It is thought to be one of the centres which has seen a large number of the 463 cases now being identified in England every month.
NSPCC Head of Child Protection Operations John Cameron said: 'These figures show the NHS is consistently seeing a high number of FGM cases every month.
'FGM is a live public health issue and it is vital all health professionals are trained to spot the signs of FGM and that girls who are subjected to this brutal practice get the post-traumatic support they deserve.
'We need to ensure doctors, midwives and other healthcare professionals are working effectively together with children's services to support and protect FGM victims and their family members.'
The records show the number of women recorded as having been subjected to the practice, even if they were in hospital for another reason.
|The vast majority of cases are women who underwent the procedure in Africa, |
the Middle East or parts of Asia before moving to Britain.
It is believed the vast majority of cases are women who were born abroad and then moved to the UK in childhood or later life.
Victims are often identified when they come in to have infections and other conditions linked to the procedure treated, while others are noted when they attend for pre-natal checks.
IMPORTED PROBLEM: WHAT IS FEMALE GENITAL MUTILATION?
Female genital mutilation (FGM) is the deliberate removal of all or part of the external female genitalia.
The World Health Organisation describes FGM as any procedure that injures the female genital organs for non-medical reasons. It is also referred to as female circumcision or female cutting.
FGM is mostly carried out on young girls in adolescence but is also carried out during childhood and sometimes on babies.
In some cultures, it is seen as a right of passage into womanhood and a condition of marriage. Some believe the genitals will be 'unclean' if the female does not have FGM.
There is also a common belief that women need to have FGM to have babies. But, infact, FGM can cause infertility and an increased risk of childbirth complications.
The procedure is often carried out by a woman with no medical training.
Anaesthetics and antiseptic treatments are not generally used and the practice is usually carried out using knives, scissors, scalpels, pieces of glass or razor blades.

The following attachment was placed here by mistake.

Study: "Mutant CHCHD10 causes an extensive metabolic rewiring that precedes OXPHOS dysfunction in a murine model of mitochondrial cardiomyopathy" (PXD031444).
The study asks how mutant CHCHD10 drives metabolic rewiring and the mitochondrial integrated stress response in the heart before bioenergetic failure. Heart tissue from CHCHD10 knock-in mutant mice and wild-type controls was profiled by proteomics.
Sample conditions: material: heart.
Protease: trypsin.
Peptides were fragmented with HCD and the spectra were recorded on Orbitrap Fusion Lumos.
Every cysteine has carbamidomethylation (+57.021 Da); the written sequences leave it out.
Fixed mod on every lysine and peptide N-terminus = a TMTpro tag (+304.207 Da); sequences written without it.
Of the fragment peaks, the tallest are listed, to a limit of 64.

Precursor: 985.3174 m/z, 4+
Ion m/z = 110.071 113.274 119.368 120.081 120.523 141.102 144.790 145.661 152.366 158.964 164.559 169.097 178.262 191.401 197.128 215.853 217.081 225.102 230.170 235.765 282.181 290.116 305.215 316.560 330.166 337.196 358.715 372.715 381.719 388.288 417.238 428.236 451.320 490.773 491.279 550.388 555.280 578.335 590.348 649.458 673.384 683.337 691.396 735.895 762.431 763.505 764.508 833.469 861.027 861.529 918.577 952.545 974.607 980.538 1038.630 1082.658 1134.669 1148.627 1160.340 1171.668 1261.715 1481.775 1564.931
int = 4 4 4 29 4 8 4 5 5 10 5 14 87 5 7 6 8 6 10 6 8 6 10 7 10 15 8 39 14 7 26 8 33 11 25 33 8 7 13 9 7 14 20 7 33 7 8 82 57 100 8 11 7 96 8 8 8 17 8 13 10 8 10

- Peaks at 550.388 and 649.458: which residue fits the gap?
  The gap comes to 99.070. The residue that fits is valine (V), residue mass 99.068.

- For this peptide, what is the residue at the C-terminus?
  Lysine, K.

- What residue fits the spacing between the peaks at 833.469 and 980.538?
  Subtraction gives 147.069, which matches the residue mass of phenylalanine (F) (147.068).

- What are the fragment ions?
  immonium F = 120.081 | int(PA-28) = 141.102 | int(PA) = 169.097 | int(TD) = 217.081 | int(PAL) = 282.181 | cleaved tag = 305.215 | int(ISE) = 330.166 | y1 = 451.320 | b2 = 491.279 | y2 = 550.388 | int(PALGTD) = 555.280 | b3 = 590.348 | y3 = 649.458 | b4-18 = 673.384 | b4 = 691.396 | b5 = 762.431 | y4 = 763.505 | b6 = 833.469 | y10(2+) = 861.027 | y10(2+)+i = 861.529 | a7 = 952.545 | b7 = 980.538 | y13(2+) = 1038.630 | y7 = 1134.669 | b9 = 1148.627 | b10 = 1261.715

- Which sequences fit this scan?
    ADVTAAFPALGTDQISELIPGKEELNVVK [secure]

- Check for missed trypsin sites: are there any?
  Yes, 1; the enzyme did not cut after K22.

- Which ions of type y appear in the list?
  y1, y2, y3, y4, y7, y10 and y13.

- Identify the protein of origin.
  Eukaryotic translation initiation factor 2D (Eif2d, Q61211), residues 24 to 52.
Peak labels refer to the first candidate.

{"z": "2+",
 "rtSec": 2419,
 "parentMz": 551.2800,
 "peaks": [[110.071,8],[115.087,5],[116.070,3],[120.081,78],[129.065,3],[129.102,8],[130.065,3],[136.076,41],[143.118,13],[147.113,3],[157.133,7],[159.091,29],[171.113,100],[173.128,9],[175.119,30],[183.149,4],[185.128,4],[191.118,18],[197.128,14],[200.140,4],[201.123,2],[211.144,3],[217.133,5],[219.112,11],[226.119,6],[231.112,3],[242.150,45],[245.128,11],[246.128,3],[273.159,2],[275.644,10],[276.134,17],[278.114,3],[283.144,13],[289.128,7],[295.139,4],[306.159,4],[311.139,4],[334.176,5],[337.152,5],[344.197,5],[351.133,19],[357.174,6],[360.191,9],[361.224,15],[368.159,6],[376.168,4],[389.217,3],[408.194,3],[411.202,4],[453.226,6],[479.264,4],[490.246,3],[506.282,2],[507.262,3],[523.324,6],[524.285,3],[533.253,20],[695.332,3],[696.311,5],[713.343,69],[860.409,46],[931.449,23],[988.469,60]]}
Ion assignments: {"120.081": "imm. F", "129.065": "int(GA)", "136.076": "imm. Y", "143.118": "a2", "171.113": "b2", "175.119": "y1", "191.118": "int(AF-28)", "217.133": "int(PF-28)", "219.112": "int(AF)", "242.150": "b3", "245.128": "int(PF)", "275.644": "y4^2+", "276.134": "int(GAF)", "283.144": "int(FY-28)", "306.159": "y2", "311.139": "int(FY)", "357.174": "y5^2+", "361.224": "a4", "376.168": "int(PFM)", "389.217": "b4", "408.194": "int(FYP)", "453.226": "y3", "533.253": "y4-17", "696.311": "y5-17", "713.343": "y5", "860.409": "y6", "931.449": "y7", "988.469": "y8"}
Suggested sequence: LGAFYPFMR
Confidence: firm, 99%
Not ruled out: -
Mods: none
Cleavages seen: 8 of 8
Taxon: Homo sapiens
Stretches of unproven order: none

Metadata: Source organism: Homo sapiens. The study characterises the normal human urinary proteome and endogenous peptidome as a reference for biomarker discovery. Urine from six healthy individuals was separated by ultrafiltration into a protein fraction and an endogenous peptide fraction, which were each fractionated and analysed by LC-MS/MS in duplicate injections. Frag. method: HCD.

The procedure can cause severe bleeding and infections, which can last the woman's entire lifetime.
It is estimated that 3 million girls are cut every year across the world. Around 23,000 of these are carried out in the UK. The practice is particularly rife in some African, Middle Eastern and Asian countries.
|FGM in progress. Utter insanity!|
Despite the rise in hospital cases and an increase in reports to police in 2014 there has not been a single conviction in the UK.
Research by the charity Equality Now and City University last year estimated more than 100,000 women have migrated to England and Wales after suffering FGM - up more than 50% since 2001.
The Birmingham hospital's figures were released after the Muslim Women's Network told the West Midlands Police and Crime Panel that the levels current support and counselling for victims - many of whom suffer flashbacks - are not good enough.
The charity said the latest case it uncovered was just last week and involved a young Yemeni girl from an unnamed Birmingham school.
Shaita Gohir MBE, who is chair of the charity, told the panel: 'We need to get funding for specific counselling in this area.'
Birmingham is one of the most ethnically diverse cities in Britain. (You mean it isn't an Islamic no-go zone? But the man on Fox said...) In the 2011 census, more than 280,000 residents - 26% of the city's population - gave their ethnicity as Asian or Asian-British, 93,000 said they consider themselves Black or Black-British and 10,900 listed themselves as Arab.
Earlier this month, Britain's top family judge, Sir James Munby called on local councils to do more to battle what he called 'the great evil' of FGM.
He said: 'Plainly, given the nature of the evil, prevention is infinitely better than cure.
'Local authorities need to be pro-active and vigilant in taking appropriate protective measures to prevent girls being subjected to FGM.
'The court must not hesitate to use every weapon in its protective arsenal if faced with a case of actual or anticipated FGM.' Unfortunately, it hasn't used any weapons in its arsenal. Does it know where the arsenal is?
*The NSPCC operates an FGM helpline. Anyone in need of advice should phone 0800 028 3550.